Lay Leadership is Core to Growing Senegal UM Church
Encouraged to grow a church that is self-sustaining, the people of The United Methodist Church in Senegal have been asking for training in lay leadership, United Methodist structure and history and the role of the lay pastor. Beginning in 2012, a series of events has been held with the most recent a training for local lay pastors charged with spreading the love of Christ in their communities.
By Sandra Brands
To meet the need for trained lay leadership, the early May seminar in Thiadiaye welcomed 34 predominately lay pastors. They gathered to learn about the history of Methodism and the church in Senegal, the role of the preacher and the laity and the theology of the Trinity. Presenters included Senegal District Superintendent the Rev. Joseph Bleck, the Rev. Jean Pierre Ndour, well-known Côte d’Ivoire evangelist Justice Diomande and Global Ministries Missionary Bill Gibson.
The training is part of a plan to develop local leaders to build a self-sustaining church, Gibson said. “This is a change in direction for mission,” he continued. “What we’re hoping is that the lay preachers will each be involved with the development and growth of a local church. The hope is that the church will grow as the result of the work of these young lay pastors.”
Gibson said the May training was the latest of four events held since he arrived. The first was a seminar on evangelism led by Diomande, the second offered worship and training for laity and ordained pastors, and the third was a seminar with Malawi’s United Methodist Men on the role and function of the organization.
“The people here are anxious to learn how things are done in other places,” Gibson said. “Many church members have been asking for (different types of) training. Even more important, laity are anxious to take ownership of the activities and events in their villages.”
The trainings help leaders “identify people in the villages who are ready and willing to take on the challenge of bringing people to Christ,” Gibson said.
The May seminar was a success because much of the work of identifying and organizing lay pastors has been done, and because the pastors are hungry to learn. Gibson himself is learning about the differences in the role of the lay pastor in Senegal compared to that of a lay pastor in the United States.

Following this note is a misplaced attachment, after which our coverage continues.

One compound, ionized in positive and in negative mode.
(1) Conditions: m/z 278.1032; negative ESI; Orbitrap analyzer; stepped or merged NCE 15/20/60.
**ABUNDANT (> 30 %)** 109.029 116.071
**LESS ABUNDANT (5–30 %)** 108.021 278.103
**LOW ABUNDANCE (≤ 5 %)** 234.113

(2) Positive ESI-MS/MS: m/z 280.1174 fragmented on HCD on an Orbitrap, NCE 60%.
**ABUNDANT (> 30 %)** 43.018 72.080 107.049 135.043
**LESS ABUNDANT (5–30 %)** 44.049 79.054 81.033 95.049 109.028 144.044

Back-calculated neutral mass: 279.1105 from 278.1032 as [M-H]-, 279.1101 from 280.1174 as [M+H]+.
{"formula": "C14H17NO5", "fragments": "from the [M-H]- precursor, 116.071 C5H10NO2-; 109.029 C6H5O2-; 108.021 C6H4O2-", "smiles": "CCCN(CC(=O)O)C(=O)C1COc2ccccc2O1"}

“In the States, the local lay pastor has a congregation and reports to a senior pastor,” he said. “Here, many of the lay pastors have congregations but many do not, so I’m still learning what the title lay pastor means here. [For some], it’s almost like going back in time because most of the pastors have multi-point charges but don’t have cars. It’s like going back to the circuit riders” on the North American frontier.
Gibson and his wife, Gwen, arrived in Senegal last summer after he spent a month in Malawi learning about church growth and lay leadership from the burgeoning Malawi United Methodist Church.
“Mission is moving in a new direction,” he said. “We’re doing some training and teaching and helping folks realize that they are to take more responsibility for and support the projects and programs (on which) the staff at the Mission Center and Mission Initiative are working.”
That’s a new concept for the Senegalese United Methodists, he said, explaining that in the past support for the mission usually came from outside sources, primarily Global Ministries and churches. As the Senegal church grows, he said, not only members but also people in the local communities can point to the church and say, “This is our church, and we built it and maintain it.”
In addition, while Gibson is sharing best practices he learned in Malawi, a predominately Christian country, he is recognizing that the church has different challenges in Senegal, a Muslim country.
In the past, many viewed The United Methodist Church as a Protestant cult. Congregations met with open hostility. That included complaints from neighbors about the noise of worship, which led to the closing of a church, and to an outbreak of violence at an evangelism event.
Slowly, Gibson said, that is changing. Contributing have been the good work done by Volunteer-in-Mission teams and the Mission Center’s outreach in the community. “Teams from the U.S. come to talk to people about their needs, primarily their medical and agricultural needs,” he said. “The main thrust of those visits has been humanitarian, but the undercurrent has been evangelism and telling the story of Jesus. We bring them help and tell them we do this because of the God we serve.”
It’s having an impact, he said. “People are more and more open to the possibility of seeing things another way. It’s still a hard sell to convert people (from) a long family history of being Muslim to being Christian, but it’s not as violent as it used to be.
“It’s amazing how fast the Lord is working here,” Gibson said.
Learn more about the work of the General Board of Global Ministries and opportunities to partner in mission with a global church.
Contact: Melissa Hinnen, public information officer, 212-870-3833, MHinnen@umcmission.org.